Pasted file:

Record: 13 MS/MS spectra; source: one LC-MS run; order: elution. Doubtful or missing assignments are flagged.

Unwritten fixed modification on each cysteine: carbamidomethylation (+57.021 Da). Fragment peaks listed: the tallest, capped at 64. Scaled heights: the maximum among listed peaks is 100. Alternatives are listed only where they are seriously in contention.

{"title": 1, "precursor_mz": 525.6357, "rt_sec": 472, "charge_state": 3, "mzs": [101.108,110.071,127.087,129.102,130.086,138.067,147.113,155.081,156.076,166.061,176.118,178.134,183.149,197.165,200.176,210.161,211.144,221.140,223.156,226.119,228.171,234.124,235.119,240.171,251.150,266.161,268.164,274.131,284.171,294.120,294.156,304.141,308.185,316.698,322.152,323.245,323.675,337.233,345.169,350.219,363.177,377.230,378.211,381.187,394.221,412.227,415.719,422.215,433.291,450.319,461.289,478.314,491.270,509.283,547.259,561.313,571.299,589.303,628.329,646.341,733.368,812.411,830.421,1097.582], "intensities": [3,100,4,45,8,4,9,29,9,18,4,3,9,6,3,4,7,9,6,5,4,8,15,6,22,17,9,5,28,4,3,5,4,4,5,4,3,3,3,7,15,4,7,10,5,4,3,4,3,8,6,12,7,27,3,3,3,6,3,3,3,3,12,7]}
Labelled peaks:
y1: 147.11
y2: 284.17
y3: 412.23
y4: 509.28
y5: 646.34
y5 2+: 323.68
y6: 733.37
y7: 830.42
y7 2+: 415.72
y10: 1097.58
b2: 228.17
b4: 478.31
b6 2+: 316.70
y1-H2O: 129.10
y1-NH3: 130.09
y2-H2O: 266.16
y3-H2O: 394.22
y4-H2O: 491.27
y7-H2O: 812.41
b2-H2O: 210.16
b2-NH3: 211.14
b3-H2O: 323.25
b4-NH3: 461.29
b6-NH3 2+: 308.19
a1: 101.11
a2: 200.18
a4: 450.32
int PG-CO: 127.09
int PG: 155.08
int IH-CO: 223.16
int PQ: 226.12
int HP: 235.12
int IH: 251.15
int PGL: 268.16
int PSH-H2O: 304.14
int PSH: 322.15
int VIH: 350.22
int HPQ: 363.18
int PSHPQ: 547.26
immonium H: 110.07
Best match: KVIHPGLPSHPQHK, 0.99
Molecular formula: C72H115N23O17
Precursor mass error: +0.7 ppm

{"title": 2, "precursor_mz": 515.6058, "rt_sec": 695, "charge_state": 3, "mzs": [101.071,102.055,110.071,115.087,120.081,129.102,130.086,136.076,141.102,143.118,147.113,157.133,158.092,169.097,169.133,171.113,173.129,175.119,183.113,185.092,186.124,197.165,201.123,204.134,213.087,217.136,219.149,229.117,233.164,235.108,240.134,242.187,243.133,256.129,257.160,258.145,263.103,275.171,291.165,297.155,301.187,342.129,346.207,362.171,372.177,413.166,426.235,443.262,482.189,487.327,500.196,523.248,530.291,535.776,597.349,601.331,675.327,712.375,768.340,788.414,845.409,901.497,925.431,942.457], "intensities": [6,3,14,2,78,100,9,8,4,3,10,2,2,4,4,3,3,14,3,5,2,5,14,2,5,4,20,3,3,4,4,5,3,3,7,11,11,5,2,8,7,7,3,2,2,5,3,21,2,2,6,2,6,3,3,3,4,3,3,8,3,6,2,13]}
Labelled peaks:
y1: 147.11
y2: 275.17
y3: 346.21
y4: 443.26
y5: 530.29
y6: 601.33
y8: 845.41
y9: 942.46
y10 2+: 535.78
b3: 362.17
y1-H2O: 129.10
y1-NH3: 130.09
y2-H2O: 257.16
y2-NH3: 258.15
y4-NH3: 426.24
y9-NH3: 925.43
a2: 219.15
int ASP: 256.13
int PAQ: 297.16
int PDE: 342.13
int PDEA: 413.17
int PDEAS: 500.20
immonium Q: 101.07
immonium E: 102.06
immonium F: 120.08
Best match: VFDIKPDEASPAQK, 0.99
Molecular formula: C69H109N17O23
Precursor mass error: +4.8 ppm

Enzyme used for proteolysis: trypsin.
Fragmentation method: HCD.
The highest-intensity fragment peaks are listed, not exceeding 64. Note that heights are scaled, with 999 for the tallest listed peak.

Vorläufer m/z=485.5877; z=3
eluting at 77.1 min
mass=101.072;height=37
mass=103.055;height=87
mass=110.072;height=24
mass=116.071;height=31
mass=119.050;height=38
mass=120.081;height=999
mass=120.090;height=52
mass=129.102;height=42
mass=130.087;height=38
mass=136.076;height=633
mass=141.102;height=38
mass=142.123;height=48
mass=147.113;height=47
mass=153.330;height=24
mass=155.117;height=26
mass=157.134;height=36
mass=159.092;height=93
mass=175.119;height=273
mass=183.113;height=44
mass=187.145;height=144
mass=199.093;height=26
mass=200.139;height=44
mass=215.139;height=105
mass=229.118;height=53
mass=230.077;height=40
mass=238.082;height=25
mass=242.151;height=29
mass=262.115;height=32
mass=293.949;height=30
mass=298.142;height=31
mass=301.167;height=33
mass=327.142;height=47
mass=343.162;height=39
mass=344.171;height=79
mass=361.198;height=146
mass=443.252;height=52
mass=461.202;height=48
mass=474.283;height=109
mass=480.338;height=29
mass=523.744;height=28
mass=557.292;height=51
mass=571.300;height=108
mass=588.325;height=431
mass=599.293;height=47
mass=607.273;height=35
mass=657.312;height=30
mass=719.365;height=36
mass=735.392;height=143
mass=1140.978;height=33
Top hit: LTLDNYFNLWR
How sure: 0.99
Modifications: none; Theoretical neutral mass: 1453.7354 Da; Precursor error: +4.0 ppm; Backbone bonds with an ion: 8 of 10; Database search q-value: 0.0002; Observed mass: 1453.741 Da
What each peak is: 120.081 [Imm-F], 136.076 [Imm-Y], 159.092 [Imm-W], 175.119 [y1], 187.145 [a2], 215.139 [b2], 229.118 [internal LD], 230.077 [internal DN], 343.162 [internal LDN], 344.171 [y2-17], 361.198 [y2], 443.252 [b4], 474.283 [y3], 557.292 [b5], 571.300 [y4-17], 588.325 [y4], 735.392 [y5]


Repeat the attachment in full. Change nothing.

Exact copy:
Record: 13 MS/MS spectra; source: one LC-MS run; order: elution. Doubtful or missing assignments are flagged.

Unwritten fixed modification on each cysteine: carbamidomethylation (+57.021 Da). Fragment peaks listed: the tallest, capped at 64. Scaled heights: the maximum among listed peaks is 100. Alternatives are listed only where they are seriously in contention.

{"title": 1, "precursor_mz": 525.6357, "rt_sec": 472, "charge_state": 3, "mzs": [101.108,110.071,127.087,129.102,130.086,138.067,147.113,155.081,156.076,166.061,176.118,178.134,183.149,197.165,200.176,210.161,211.144,221.140,223.156,226.119,228.171,234.124,235.119,240.171,251.150,266.161,268.164,274.131,284.171,294.120,294.156,304.141,308.185,316.698,322.152,323.245,323.675,337.233,345.169,350.219,363.177,377.230,378.211,381.187,394.221,412.227,415.719,422.215,433.291,450.319,461.289,478.314,491.270,509.283,547.259,561.313,571.299,589.303,628.329,646.341,733.368,812.411,830.421,1097.582], "intensities": [3,100,4,45,8,4,9,29,9,18,4,3,9,6,3,4,7,9,6,5,4,8,15,6,22,17,9,5,28,4,3,5,4,4,5,4,3,3,3,7,15,4,7,10,5,4,3,4,3,8,6,12,7,27,3,3,3,6,3,3,3,3,12,7]}
Labelled peaks:
y1: 147.11
y2: 284.17
y3: 412.23
y4: 509.28
y5: 646.34
y5 2+: 323.68
y6: 733.37
y7: 830.42
y7 2+: 415.72
y10: 1097.58
b2: 228.17
b4: 478.31
b6 2+: 316.70
y1-H2O: 129.10
y1-NH3: 130.09
y2-H2O: 266.16
y3-H2O: 394.22
y4-H2O: 491.27
y7-H2O: 812.41
b2-H2O: 210.16
b2-NH3: 211.14
b3-H2O: 323.25
b4-NH3: 461.29
b6-NH3 2+: 308.19
a1: 101.11
a2: 200.18
a4: 450.32
int PG-CO: 127.09
int PG: 155.08
int IH-CO: 223.16
int PQ: 226.12
int HP: 235.12
int IH: 251.15
int PGL: 268.16
int PSH-H2O: 304.14
int PSH: 322.15
int VIH: 350.22
int HPQ: 363.18
int PSHPQ: 547.26
immonium H: 110.07
Best match: KVIHPGLPSHPQHK, 0.99
Molecular formula: C72H115N23O17
Precursor mass error: +0.7 ppm

{"title": 2, "precursor_mz": 515.6058, "rt_sec": 695, "charge_state": 3, "mzs": [101.071,102.055,110.071,115.087,120.081,129.102,130.086,136.076,141.102,143.118,147.113,157.133,158.092,169.097,169.133,171.113,173.129,175.119,183.113,185.092,186.124,197.165,201.123,204.134,213.087,217.136,219.149,229.117,233.164,235.108,240.134,242.187,243.133,256.129,257.160,258.145,263.103,275.171,291.165,297.155,301.187,342.129,346.207,362.171,372.177,413.166,426.235,443.262,482.189,487.327,500.196,523.248,530.291,535.776,597.349,601.331,675.327,712.375,768.340,788.414,845.409,901.497,925.431,942.457], "intensities": [6,3,14,2,78,100,9,8,4,3,10,2,2,4,4,3,3,14,3,5,2,5,14,2,5,4,20,3,3,4,4,5,3,3,7,11,11,5,2,8,7,7,3,2,2,5,3,21,2,2,6,2,6,3,3,3,4,3,3,8,3,6,2,13]}
Labelled peaks:
y1: 147.11
y2: 275.17
y3: 346.21
y4: 443.26
y5: 530.29
y6: 601.33
y8: 845.41
y9: 942.46
y10 2+: 535.78
b3: 362.17
y1-H2O: 129.10
y1-NH3: 130.09
y2-H2O: 257.16
y2-NH3: 258.15
y4-NH3: 426.24
y9-NH3: 925.43
a2: 219.15
int ASP: 256.13
int PAQ: 297.16
int PDE: 342.13
int PDEA: 413.17
int PDEAS: 500.20
immonium Q: 101.07
immonium E: 102.06
immonium F: 120.08
Best match: VFDIKPDEASPAQK, 0.99
Molecular formula: C69H109N17O23
Precursor mass error: +4.8 ppm

Enzyme used for proteolysis: trypsin.
Fragmentation method: HCD.
The highest-intensity fragment peaks are listed, not exceeding 64. Note that heights are scaled, with 999 for the tallest listed peak.

Vorläufer m/z=485.5877; z=3
eluting at 77.1 min
mass=101.072;height=37
mass=103.055;height=87
mass=110.072;height=24
mass=116.071;height=31
mass=119.050;height=38
mass=120.081;height=999
mass=120.090;height=52
mass=129.102;height=42
mass=130.087;height=38
mass=136.076;height=633
mass=141.102;height=38
mass=142.123;height=48
mass=147.113;height=47
mass=153.330;height=24
mass=155.117;height=26
mass=157.134;height=36
mass=159.092;height=93
mass=175.119;height=273
mass=183.113;height=44
mass=187.145;height=144
mass=199.093;height=26
mass=200.139;height=44
mass=215.139;height=105
mass=229.118;height=53
mass=230.077;height=40
mass=238.082;height=25
mass=242.151;height=29
mass=262.115;height=32
mass=293.949;height=30
mass=298.142;height=31
mass=301.167;height=33
mass=327.142;height=47
mass=343.162;height=39
mass=344.171;height=79
mass=361.198;height=146
mass=443.252;height=52
mass=461.202;height=48
mass=474.283;height=109
mass=480.338;height=29
mass=523.744;height=28
mass=557.292;height=51
mass=571.300;height=108
mass=588.325;height=431
mass=599.293;height=47
mass=607.273;height=35
mass=657.312;height=30
mass=719.365;height=36
mass=735.392;height=143
mass=1140.978;height=33
Top hit: LTLDNYFNLWR
How sure: 0.99
Modifications: none; Theoretical neutral mass: 1453.7354 Da; Precursor error: +4.0 ppm; Backbone bonds with an ion: 8 of 10; Database search q-value: 0.0002; Observed mass: 1453.741 Da
What each peak is: 120.081 [Imm-F], 136.076 [Imm-Y], 159.092 [Imm-W], 175.119 [y1], 187.145 [a2], 215.139 [b2], 229.118 [internal LD], 230.077 [internal DN], 343.162 [internal LDN], 344.171 [y2-17], 361.198 [y2], 443.252 [b4], 474.283 [y3], 557.292 [b5], 571.300 [y4-17], 588.325 [y4], 735.392 [y5]